The scientific evidence confirming the tenets of game continues rolling in like a tsunami, washing away shrieking feminists and clucking betaboys like so much worthless debris. (Here is the original paper.)
Practicing Certain Poses Creates a Sense of Power
New research indicates that holding a pose that opens up a person’s body and takes up space will alter hormone levels and make the person feel more powerful and more willing to take risks.
“These poses actually make you more powerful,” said study researcher Amy C.J. Cuddy, a social psychologist at the Harvard Business School.
Fake it till you make it? Not the whole story. I’ve long contended that game is its own status. That is, that the poses, behavior, words and attitude that game teaches is power in itself, and thus attractive to women. This study proves my contention. When you run game, you are becoming more powerful.
The opposite also proved true: Constrictive postures lowered a person’s sense of power and willingness to take risks.
To gather the balls to hit on women, you need to assume a posture that infuses you with ballsiness. Uncross your arms, lower your drink, open your legs, thrust out your chest, lift your chin a bit and make your crotch the locus of your chi.
In the study, researchers randomly assigned 42 participants, 26 of them women, to assume and hold a pair of either low- or high-power poses. The high-power posers spent one minute sitting in a chair in front of a desk, with feet resting on it and hands clasped behind the head, and, in the other pose, they stood, leaning forward over a table, with arms out and hands resting on the table. In both poses, the participants took up space, an expression of power not unique to the human world. For example, peacocks fan their tails to attract a mate and chimpanzees bulge their chests to assert their hierarchical rank, the researchers noted.
“These power poses are deeply intertwined with the evolutionary selection of what is ‘alpha,’” wrote the researchers in the September issue of the journal Psychological Science.
More and more, my definition of what is the alpha male is being proved correct.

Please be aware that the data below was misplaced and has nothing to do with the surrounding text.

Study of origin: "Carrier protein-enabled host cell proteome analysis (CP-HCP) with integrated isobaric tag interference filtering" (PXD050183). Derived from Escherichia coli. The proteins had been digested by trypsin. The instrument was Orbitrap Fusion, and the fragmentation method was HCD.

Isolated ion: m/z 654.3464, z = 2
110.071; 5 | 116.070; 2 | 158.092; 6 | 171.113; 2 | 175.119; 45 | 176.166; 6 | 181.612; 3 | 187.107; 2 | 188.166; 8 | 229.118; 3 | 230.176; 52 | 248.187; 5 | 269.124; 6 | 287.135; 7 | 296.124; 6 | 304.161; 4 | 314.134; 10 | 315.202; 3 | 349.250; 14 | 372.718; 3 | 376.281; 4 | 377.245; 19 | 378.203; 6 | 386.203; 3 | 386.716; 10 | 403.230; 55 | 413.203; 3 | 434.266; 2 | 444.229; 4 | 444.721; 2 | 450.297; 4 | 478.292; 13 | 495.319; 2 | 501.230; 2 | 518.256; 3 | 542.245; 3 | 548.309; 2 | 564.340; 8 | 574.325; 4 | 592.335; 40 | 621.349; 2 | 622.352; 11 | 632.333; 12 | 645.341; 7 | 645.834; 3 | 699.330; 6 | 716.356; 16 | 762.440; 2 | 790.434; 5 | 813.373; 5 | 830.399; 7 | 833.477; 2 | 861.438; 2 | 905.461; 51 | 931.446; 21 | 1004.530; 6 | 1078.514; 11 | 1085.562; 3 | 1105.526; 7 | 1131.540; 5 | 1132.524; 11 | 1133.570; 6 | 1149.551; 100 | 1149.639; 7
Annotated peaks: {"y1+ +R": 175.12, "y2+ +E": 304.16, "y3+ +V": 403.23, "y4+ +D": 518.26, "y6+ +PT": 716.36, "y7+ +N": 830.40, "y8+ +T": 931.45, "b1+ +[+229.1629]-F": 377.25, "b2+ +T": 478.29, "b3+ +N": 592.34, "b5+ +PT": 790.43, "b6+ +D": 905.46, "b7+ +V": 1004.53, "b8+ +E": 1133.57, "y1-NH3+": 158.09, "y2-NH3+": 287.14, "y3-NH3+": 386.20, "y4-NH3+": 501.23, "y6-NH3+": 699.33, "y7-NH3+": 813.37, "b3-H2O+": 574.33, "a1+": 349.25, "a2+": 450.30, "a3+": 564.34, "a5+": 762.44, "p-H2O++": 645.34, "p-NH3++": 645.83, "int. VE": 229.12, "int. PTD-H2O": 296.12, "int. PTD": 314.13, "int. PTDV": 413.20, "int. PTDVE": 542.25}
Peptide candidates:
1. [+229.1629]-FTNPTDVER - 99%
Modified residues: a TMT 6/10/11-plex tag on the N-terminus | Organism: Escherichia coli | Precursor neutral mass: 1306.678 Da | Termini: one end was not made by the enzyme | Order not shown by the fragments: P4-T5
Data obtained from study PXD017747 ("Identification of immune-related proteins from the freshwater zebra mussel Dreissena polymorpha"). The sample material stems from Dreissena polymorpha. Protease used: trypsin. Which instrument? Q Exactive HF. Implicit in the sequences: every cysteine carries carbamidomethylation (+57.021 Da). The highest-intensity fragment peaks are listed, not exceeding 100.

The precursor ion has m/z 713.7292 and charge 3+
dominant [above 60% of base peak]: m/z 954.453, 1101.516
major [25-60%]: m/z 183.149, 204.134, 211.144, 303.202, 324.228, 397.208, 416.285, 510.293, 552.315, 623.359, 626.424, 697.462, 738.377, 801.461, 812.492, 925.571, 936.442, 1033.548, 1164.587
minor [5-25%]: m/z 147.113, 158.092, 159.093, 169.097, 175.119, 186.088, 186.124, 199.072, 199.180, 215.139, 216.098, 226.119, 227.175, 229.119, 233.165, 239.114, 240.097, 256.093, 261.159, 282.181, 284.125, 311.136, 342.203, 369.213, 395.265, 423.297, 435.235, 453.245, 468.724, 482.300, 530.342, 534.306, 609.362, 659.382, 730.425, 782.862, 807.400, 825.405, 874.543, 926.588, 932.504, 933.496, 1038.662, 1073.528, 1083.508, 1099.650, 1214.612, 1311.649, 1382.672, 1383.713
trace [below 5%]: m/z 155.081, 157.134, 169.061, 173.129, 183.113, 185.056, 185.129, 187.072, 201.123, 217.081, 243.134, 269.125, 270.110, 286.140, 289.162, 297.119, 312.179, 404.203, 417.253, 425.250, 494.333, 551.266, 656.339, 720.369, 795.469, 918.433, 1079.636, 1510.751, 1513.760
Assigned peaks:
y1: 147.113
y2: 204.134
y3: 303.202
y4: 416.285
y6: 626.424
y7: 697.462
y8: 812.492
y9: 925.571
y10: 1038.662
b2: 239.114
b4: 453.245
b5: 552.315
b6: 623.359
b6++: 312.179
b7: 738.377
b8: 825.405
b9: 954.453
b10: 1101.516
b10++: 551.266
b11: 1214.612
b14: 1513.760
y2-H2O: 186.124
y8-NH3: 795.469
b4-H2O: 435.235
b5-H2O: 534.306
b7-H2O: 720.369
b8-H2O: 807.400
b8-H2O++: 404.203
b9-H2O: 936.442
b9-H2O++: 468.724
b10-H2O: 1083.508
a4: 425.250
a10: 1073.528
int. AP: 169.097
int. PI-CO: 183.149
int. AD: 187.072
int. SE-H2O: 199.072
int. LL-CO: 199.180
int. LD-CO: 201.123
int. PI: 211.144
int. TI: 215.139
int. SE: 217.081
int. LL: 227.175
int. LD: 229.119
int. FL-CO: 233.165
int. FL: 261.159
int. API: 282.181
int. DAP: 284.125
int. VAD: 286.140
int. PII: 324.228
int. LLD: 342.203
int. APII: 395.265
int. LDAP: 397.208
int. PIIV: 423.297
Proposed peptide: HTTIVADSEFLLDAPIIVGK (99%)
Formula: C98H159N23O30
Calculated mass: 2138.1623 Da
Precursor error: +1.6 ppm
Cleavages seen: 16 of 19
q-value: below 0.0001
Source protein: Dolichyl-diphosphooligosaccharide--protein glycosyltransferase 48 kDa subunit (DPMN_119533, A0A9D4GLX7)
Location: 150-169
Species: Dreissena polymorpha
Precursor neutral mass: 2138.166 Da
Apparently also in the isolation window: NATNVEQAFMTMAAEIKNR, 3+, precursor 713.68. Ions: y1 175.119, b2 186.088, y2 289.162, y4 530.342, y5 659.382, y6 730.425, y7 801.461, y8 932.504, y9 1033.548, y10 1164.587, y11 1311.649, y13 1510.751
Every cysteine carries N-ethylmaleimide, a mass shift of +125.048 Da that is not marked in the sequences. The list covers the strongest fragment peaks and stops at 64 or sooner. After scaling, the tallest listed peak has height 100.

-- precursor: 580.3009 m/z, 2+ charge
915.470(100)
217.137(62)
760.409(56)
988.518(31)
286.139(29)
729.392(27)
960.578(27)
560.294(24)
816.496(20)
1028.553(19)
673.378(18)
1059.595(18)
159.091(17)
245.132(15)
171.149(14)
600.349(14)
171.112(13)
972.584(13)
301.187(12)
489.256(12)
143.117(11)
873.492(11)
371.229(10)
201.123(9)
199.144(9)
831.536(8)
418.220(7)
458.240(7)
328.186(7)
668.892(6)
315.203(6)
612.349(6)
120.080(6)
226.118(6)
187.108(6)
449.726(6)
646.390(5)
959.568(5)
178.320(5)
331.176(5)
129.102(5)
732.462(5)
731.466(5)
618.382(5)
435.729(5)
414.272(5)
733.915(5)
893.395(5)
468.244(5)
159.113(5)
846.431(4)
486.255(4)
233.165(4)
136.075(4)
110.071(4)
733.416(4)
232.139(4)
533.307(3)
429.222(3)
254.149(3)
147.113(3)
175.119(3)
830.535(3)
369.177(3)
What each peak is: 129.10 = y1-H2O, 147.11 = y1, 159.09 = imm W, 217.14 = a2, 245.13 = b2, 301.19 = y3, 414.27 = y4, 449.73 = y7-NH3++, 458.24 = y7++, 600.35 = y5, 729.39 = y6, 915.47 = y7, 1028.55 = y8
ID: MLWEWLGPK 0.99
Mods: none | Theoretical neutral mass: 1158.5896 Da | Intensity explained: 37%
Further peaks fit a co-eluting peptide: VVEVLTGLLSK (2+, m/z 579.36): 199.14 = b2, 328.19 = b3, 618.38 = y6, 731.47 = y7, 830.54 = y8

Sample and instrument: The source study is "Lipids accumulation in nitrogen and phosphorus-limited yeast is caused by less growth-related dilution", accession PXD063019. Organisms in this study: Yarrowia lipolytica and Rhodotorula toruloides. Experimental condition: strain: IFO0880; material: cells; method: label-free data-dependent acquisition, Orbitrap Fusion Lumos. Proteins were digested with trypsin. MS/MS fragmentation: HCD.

The low-power group sat for one minute with their hands clasped on their thighs, legs together, and also stood for one minute with arms folded and legs crossed.
Low-power = beta. There may be a point, though, at which a man is so incredibly alpha that he can afford to display some beta poses without paying a cost in lowered attractiveness to women. Sort of like the handicap principle.
Those who held the high-power poses saw their testosterone increase, while their levels of a stress hormone, cortisol, decreased.
Chicks can smell testosterone. It’s why they moisten their panties for the male victor in a fight. Testosterone and cortisol are the two hormones to watch. The ideal level for attracting women is high T and low C. Few men can achieve that mix.
The high-power posers were more likely to risk their $2 for the chance to double it: Eighty-six percent took the gamble, compared with 60 percent of the low-power posers.
Chicks dig risk takers. Expendability is a DHV.
This study is part of a field of psychological research called embodiment. The basic idea is that the mind/body relationship is not a one-way street, with the mind giving orders for the body to carry out. Rather, the body also influences the mind. Other studies have indicated, for example, that holding an expression, like a smile, can alter one’s mood, as can a hunched posture.
People who claim that game is trickery designed to fool women into thinking the man is alpha, are wrong. Game will actually alter your perception of yourself and create a positive power feedback loop. Game even alters hormone levels.
Schubert has studied the bodily feedback produced by fist-clenching. After making and holding a fist, men reported feeling more powerful. Female subjects, by contrast, had less hope for control after making a fist.
I often find myself balling up my hands into a fist when I’m thinking about something that makes me angry.
The researchers attributed the results to the idea that men associate their own physical force with power, while women associate it with powerlessness…
Women derive their power from their sexiness, and their ability to engage in verbal subterfuge. Physical force offers them no advantage.
The study also showed that practicing these power poses before going out translates into feeling more powerful hours afterward. So, stand tall, silverback, and pillage the pussy that is rightfully yours.